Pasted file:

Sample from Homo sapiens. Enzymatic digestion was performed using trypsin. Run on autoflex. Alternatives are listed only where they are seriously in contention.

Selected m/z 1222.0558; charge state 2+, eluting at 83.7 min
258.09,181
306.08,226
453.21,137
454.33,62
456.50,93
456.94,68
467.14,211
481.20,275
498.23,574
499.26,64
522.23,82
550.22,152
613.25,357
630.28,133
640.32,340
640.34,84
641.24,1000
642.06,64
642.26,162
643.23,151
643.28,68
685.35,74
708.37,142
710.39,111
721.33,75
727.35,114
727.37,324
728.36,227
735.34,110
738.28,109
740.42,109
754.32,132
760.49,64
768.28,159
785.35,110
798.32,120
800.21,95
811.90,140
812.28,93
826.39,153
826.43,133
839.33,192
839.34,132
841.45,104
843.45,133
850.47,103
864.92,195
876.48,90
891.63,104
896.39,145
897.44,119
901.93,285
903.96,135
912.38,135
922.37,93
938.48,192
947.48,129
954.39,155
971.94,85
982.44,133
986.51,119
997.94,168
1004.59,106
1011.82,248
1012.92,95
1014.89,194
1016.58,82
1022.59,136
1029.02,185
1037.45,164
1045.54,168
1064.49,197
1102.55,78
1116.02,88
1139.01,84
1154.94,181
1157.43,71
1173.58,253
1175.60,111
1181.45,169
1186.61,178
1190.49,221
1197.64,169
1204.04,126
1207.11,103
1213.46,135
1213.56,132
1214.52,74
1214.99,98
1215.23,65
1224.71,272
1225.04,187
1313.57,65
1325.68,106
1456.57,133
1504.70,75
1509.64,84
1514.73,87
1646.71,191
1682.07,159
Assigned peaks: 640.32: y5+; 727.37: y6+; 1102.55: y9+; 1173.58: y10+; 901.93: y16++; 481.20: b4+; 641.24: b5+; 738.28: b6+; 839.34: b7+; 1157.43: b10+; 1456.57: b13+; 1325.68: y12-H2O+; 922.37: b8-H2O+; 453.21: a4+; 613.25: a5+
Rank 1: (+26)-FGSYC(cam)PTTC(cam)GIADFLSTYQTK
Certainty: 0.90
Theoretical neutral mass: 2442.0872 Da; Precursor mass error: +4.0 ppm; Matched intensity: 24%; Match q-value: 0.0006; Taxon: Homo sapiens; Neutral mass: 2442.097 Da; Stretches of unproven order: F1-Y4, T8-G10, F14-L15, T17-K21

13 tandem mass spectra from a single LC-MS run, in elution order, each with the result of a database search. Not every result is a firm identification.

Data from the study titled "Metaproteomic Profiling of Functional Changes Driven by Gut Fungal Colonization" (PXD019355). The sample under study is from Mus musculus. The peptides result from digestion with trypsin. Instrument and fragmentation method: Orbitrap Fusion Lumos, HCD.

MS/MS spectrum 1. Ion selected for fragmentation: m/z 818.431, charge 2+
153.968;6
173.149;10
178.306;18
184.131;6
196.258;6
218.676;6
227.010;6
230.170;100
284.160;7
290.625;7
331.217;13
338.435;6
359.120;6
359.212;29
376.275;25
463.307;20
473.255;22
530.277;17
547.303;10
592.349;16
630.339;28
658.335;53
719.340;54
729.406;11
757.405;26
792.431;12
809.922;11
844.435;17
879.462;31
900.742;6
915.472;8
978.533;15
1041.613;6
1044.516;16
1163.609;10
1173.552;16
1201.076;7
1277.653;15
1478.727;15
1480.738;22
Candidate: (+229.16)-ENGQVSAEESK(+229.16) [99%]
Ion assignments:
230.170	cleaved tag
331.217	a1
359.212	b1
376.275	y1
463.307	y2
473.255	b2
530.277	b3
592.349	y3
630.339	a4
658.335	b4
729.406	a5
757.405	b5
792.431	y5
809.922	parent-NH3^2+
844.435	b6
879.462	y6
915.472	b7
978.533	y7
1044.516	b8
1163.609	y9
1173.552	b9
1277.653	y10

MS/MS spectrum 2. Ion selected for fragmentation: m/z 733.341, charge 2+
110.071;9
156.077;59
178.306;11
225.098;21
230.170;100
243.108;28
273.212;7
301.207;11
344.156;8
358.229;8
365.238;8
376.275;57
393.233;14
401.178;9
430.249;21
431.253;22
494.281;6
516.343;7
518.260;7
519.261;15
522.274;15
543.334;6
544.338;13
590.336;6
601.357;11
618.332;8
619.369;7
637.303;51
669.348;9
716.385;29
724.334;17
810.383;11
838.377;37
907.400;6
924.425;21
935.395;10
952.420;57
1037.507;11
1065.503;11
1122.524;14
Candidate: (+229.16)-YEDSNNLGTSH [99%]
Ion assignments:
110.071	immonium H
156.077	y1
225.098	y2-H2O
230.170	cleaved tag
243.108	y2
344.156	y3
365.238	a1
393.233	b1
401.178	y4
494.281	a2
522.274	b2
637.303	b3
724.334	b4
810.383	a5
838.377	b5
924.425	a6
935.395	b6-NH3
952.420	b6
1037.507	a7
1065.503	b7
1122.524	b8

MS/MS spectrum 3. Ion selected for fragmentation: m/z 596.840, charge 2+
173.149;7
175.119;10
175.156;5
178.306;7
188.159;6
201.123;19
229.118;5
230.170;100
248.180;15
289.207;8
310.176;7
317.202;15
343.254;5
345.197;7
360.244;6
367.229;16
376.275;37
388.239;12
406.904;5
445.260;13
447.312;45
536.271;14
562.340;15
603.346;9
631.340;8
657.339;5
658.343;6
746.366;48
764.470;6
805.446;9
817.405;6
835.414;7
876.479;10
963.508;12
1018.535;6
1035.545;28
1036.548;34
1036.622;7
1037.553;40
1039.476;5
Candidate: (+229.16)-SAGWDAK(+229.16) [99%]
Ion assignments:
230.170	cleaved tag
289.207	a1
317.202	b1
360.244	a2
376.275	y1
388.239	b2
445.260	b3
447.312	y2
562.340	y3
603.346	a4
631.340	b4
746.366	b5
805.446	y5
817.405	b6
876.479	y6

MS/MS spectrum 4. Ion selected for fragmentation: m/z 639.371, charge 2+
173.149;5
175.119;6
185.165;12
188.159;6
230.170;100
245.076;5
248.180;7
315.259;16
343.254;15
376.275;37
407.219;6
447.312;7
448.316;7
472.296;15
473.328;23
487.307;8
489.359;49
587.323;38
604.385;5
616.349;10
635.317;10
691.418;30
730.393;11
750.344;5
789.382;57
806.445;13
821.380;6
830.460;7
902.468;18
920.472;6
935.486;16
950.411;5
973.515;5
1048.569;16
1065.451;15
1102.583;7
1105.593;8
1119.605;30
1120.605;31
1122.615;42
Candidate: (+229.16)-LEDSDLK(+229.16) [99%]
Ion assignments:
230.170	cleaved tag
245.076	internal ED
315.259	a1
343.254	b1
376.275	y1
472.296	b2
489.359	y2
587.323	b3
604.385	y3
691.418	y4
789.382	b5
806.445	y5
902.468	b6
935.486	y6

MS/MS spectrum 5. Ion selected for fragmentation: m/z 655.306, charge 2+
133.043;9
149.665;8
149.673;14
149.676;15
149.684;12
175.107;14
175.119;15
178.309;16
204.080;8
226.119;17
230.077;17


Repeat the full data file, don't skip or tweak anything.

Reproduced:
Sample from Homo sapiens. Enzymatic digestion was performed using trypsin. Run on autoflex. Alternatives are listed only where they are seriously in contention.

Selected m/z 1222.0558; charge state 2+, eluting at 83.7 min
258.09,181
306.08,226
453.21,137
454.33,62
456.50,93
456.94,68
467.14,211
481.20,275
498.23,574
499.26,64
522.23,82
550.22,152
613.25,357
630.28,133
640.32,340
640.34,84
641.24,1000
642.06,64
642.26,162
643.23,151
643.28,68
685.35,74
708.37,142
710.39,111
721.33,75
727.35,114
727.37,324
728.36,227
735.34,110
738.28,109
740.42,109
754.32,132
760.49,64
768.28,159
785.35,110
798.32,120
800.21,95
811.90,140
812.28,93
826.39,153
826.43,133
839.33,192
839.34,132
841.45,104
843.45,133
850.47,103
864.92,195
876.48,90
891.63,104
896.39,145
897.44,119
901.93,285
903.96,135
912.38,135
922.37,93
938.48,192
947.48,129
954.39,155
971.94,85
982.44,133
986.51,119
997.94,168
1004.59,106
1011.82,248
1012.92,95
1014.89,194
1016.58,82
1022.59,136
1029.02,185
1037.45,164
1045.54,168
1064.49,197
1102.55,78
1116.02,88
1139.01,84
1154.94,181
1157.43,71
1173.58,253
1175.60,111
1181.45,169
1186.61,178
1190.49,221
1197.64,169
1204.04,126
1207.11,103
1213.46,135
1213.56,132
1214.52,74
1214.99,98
1215.23,65
1224.71,272
1225.04,187
1313.57,65
1325.68,106
1456.57,133
1504.70,75
1509.64,84
1514.73,87
1646.71,191
1682.07,159
Assigned peaks: 640.32: y5+; 727.37: y6+; 1102.55: y9+; 1173.58: y10+; 901.93: y16++; 481.20: b4+; 641.24: b5+; 738.28: b6+; 839.34: b7+; 1157.43: b10+; 1456.57: b13+; 1325.68: y12-H2O+; 922.37: b8-H2O+; 453.21: a4+; 613.25: a5+
Rank 1: (+26)-FGSYC(cam)PTTC(cam)GIADFLSTYQTK
Certainty: 0.90
Theoretical neutral mass: 2442.0872 Da; Precursor mass error: +4.0 ppm; Matched intensity: 24%; Match q-value: 0.0006; Taxon: Homo sapiens; Neutral mass: 2442.097 Da; Stretches of unproven order: F1-Y4, T8-G10, F14-L15, T17-K21

13 tandem mass spectra from a single LC-MS run, in elution order, each with the result of a database search. Not every result is a firm identification.

Data from the study titled "Metaproteomic Profiling of Functional Changes Driven by Gut Fungal Colonization" (PXD019355). The sample under study is from Mus musculus. The peptides result from digestion with trypsin. Instrument and fragmentation method: Orbitrap Fusion Lumos, HCD.

MS/MS spectrum 1. Ion selected for fragmentation: m/z 818.431, charge 2+
153.968;6
173.149;10
178.306;18
184.131;6
196.258;6
218.676;6
227.010;6
230.170;100
284.160;7
290.625;7
331.217;13
338.435;6
359.120;6
359.212;29
376.275;25
463.307;20
473.255;22
530.277;17
547.303;10
592.349;16
630.339;28
658.335;53
719.340;54
729.406;11
757.405;26
792.431;12
809.922;11
844.435;17
879.462;31
900.742;6
915.472;8
978.533;15
1041.613;6
1044.516;16
1163.609;10
1173.552;16
1201.076;7
1277.653;15
1478.727;15
1480.738;22
Candidate: (+229.16)-ENGQVSAEESK(+229.16) [99%]
Ion assignments:
230.170	cleaved tag
331.217	a1
359.212	b1
376.275	y1
463.307	y2
473.255	b2
530.277	b3
592.349	y3
630.339	a4
658.335	b4
729.406	a5
757.405	b5
792.431	y5
809.922	parent-NH3^2+
844.435	b6
879.462	y6
915.472	b7
978.533	y7
1044.516	b8
1163.609	y9
1173.552	b9
1277.653	y10

MS/MS spectrum 2. Ion selected for fragmentation: m/z 733.341, charge 2+
110.071;9
156.077;59
178.306;11
225.098;21
230.170;100
243.108;28
273.212;7
301.207;11
344.156;8
358.229;8
365.238;8
376.275;57
393.233;14
401.178;9
430.249;21
431.253;22
494.281;6
516.343;7
518.260;7
519.261;15
522.274;15
543.334;6
544.338;13
590.336;6
601.357;11
618.332;8
619.369;7
637.303;51
669.348;9
716.385;29
724.334;17
810.383;11
838.377;37
907.400;6
924.425;21
935.395;10
952.420;57
1037.507;11
1065.503;11
1122.524;14
Candidate: (+229.16)-YEDSNNLGTSH [99%]
Ion assignments:
110.071	immonium H
156.077	y1
225.098	y2-H2O
230.170	cleaved tag
243.108	y2
344.156	y3
365.238	a1
393.233	b1
401.178	y4
494.281	a2
522.274	b2
637.303	b3
724.334	b4
810.383	a5
838.377	b5
924.425	a6
935.395	b6-NH3
952.420	b6
1037.507	a7
1065.503	b7
1122.524	b8

MS/MS spectrum 3. Ion selected for fragmentation: m/z 596.840, charge 2+
173.149;7
175.119;10
175.156;5
178.306;7
188.159;6
201.123;19
229.118;5
230.170;100
248.180;15
289.207;8
310.176;7
317.202;15
343.254;5
345.197;7
360.244;6
367.229;16
376.275;37
388.239;12
406.904;5
445.260;13
447.312;45
536.271;14
562.340;15
603.346;9
631.340;8
657.339;5
658.343;6
746.366;48
764.470;6
805.446;9
817.405;6
835.414;7
876.479;10
963.508;12
1018.535;6
1035.545;28
1036.548;34
1036.622;7
1037.553;40
1039.476;5
Candidate: (+229.16)-SAGWDAK(+229.16) [99%]
Ion assignments:
230.170	cleaved tag
289.207	a1
317.202	b1
360.244	a2
376.275	y1
388.239	b2
445.260	b3
447.312	y2
562.340	y3
603.346	a4
631.340	b4
746.366	b5
805.446	y5
817.405	b6
876.479	y6

MS/MS spectrum 4. Ion selected for fragmentation: m/z 639.371, charge 2+
173.149;5
175.119;6
185.165;12
188.159;6
230.170;100
245.076;5
248.180;7
315.259;16
343.254;15
376.275;37
407.219;6
447.312;7
448.316;7
472.296;15
473.328;23
487.307;8
489.359;49
587.323;38
604.385;5
616.349;10
635.317;10
691.418;30
730.393;11
750.344;5
789.382;57
806.445;13
821.380;6
830.460;7
902.468;18
920.472;6
935.486;16
950.411;5
973.515;5
1048.569;16
1065.451;15
1102.583;7
1105.593;8
1119.605;30
1120.605;31
1122.615;42
Candidate: (+229.16)-LEDSDLK(+229.16) [99%]
Ion assignments:
230.170	cleaved tag
245.076	internal ED
315.259	a1
343.254	b1
376.275	y1
472.296	b2
489.359	y2
587.323	b3
604.385	y3
691.418	y4
789.382	b5
806.445	y5
902.468	b6
935.486	y6

MS/MS spectrum 5. Ion selected for fragmentation: m/z 655.306, charge 2+
133.043;9
149.665;8
149.673;14
149.676;15
149.684;12
175.107;14
175.119;15
178.309;16
204.080;8
226.119;17
230.077;17